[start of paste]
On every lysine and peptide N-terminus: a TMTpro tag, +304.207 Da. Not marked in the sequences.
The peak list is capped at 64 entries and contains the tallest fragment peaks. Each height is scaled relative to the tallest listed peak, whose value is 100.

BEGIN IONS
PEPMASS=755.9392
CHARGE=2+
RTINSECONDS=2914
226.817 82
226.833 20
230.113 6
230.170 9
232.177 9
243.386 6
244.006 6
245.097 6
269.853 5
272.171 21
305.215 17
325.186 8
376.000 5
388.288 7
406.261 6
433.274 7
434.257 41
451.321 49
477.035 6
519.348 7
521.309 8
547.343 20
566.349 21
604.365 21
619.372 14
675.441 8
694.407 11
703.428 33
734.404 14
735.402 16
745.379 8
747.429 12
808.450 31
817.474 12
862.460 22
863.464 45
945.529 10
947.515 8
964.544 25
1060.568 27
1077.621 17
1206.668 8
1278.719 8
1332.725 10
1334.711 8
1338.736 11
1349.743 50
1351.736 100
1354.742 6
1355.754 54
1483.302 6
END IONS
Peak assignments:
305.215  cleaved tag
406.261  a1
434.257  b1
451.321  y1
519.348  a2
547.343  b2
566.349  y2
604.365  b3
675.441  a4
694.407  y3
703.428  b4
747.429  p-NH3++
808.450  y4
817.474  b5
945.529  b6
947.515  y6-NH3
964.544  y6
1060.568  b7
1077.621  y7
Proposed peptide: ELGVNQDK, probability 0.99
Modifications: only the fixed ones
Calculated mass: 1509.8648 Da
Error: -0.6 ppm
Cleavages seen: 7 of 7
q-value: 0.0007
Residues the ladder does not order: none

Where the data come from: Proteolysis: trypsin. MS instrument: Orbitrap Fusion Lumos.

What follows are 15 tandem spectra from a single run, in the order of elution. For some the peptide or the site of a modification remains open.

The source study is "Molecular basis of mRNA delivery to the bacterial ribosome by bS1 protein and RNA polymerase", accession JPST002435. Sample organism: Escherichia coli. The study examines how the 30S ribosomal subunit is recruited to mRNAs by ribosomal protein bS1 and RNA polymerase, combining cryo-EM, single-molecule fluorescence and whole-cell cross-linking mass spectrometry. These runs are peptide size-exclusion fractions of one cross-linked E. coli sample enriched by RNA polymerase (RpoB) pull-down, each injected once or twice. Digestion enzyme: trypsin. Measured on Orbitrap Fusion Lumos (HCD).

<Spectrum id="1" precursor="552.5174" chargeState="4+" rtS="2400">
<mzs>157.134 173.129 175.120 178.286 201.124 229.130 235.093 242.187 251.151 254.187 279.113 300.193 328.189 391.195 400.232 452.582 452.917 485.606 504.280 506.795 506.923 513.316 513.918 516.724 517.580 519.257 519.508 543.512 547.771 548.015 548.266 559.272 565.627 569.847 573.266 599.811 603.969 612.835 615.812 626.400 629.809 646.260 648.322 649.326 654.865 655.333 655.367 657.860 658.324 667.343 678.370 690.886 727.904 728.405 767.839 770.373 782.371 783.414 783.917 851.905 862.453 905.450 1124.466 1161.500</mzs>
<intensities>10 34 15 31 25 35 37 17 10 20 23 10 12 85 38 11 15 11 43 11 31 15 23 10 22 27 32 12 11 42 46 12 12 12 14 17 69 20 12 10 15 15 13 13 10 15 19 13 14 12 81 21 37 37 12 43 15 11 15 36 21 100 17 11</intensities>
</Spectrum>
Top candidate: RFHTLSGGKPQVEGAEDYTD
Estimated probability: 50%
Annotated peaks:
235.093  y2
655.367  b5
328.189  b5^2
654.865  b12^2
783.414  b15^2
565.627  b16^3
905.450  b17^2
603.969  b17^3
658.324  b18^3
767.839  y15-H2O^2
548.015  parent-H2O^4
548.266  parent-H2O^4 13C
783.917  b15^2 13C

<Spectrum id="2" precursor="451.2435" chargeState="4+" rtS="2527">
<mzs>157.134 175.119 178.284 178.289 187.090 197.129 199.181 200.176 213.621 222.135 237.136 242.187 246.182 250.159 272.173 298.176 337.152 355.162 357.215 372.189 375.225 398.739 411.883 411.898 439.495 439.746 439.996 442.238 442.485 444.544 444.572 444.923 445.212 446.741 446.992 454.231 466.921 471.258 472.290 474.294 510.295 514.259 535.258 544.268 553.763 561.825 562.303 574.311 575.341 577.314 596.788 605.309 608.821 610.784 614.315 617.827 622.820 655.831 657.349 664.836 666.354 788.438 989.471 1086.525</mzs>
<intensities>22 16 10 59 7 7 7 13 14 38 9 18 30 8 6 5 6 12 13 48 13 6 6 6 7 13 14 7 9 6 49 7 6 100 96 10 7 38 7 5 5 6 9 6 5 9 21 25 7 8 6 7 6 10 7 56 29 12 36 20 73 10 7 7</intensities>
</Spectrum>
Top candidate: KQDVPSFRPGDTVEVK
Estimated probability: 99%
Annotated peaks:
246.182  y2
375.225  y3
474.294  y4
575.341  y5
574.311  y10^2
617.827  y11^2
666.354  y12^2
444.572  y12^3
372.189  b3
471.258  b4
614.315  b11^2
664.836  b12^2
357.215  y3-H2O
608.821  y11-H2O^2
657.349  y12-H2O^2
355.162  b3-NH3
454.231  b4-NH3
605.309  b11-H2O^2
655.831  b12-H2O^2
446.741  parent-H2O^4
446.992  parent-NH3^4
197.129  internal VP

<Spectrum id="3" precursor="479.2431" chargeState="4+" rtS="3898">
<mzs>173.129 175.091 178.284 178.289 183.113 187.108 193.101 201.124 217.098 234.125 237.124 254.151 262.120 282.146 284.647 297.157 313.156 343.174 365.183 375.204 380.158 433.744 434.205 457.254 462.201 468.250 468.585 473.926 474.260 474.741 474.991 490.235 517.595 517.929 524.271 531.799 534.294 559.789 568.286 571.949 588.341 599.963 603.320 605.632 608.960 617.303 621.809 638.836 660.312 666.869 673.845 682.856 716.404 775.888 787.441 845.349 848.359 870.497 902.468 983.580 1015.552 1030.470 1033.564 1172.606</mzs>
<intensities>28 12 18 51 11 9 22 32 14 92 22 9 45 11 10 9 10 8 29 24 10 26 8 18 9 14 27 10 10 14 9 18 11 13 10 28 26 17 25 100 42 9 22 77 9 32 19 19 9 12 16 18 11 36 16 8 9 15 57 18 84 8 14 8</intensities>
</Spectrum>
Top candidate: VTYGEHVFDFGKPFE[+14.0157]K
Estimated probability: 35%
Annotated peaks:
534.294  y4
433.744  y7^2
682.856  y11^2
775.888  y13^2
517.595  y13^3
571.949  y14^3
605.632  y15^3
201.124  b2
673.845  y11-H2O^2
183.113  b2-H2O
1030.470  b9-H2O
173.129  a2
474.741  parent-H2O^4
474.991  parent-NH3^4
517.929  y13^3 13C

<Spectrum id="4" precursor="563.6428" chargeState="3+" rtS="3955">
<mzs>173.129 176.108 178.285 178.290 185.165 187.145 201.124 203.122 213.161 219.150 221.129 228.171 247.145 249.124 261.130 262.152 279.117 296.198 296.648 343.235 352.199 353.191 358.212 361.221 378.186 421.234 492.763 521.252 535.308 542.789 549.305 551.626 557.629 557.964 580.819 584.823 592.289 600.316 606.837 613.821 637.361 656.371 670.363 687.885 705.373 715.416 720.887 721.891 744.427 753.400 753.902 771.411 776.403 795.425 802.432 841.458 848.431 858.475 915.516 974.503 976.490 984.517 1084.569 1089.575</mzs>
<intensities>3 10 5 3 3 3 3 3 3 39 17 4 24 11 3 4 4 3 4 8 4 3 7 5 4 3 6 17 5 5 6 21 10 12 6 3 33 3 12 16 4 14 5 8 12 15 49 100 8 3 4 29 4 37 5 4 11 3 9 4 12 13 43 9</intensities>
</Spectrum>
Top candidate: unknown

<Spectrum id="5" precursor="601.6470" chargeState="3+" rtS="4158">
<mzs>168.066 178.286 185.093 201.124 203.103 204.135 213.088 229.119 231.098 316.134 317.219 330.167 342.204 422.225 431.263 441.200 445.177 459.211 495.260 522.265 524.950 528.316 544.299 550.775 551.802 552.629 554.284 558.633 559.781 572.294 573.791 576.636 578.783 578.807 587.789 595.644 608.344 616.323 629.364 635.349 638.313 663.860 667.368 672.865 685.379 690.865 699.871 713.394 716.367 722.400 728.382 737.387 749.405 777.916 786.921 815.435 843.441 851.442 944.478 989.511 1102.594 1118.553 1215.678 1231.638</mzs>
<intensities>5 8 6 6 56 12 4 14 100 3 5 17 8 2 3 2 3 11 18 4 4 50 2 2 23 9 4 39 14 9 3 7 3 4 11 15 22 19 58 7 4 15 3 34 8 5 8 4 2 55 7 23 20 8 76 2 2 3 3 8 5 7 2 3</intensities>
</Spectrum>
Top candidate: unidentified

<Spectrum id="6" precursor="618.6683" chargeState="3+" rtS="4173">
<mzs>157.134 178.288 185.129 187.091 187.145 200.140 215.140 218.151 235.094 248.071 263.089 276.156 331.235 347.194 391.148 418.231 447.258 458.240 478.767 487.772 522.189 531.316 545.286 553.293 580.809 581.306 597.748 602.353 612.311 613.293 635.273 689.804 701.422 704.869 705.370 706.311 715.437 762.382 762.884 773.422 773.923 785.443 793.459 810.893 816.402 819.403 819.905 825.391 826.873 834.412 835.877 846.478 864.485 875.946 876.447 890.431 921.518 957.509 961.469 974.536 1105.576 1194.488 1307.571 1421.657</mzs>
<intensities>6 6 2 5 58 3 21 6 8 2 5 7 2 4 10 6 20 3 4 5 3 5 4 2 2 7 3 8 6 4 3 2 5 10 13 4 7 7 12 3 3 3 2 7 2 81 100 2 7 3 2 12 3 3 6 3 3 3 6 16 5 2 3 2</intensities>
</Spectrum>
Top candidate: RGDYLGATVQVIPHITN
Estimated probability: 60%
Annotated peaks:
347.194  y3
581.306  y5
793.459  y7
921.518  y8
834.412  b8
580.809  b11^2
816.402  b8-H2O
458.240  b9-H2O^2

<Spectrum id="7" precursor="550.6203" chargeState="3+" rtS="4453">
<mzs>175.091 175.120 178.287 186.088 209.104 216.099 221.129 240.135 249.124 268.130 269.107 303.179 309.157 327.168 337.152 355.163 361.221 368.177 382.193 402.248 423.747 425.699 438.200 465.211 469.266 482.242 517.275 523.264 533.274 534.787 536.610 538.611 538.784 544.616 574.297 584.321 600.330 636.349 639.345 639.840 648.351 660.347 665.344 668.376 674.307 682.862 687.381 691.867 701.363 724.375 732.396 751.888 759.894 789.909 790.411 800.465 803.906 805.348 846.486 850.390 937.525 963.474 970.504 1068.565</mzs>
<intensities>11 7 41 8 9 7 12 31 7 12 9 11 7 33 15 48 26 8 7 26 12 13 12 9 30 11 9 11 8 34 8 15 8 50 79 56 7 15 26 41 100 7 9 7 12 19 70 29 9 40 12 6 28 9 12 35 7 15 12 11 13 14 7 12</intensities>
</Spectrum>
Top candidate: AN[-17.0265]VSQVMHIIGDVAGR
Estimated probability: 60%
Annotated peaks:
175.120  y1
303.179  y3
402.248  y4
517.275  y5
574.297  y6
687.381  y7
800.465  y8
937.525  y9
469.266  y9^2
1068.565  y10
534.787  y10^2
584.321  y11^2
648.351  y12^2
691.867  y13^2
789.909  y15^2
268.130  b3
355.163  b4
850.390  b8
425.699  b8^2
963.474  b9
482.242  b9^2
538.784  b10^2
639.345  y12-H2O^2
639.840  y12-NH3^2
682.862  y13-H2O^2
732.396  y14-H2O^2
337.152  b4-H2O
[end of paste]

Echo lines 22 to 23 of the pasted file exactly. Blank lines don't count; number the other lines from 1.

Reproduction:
433.274 7
434.257 41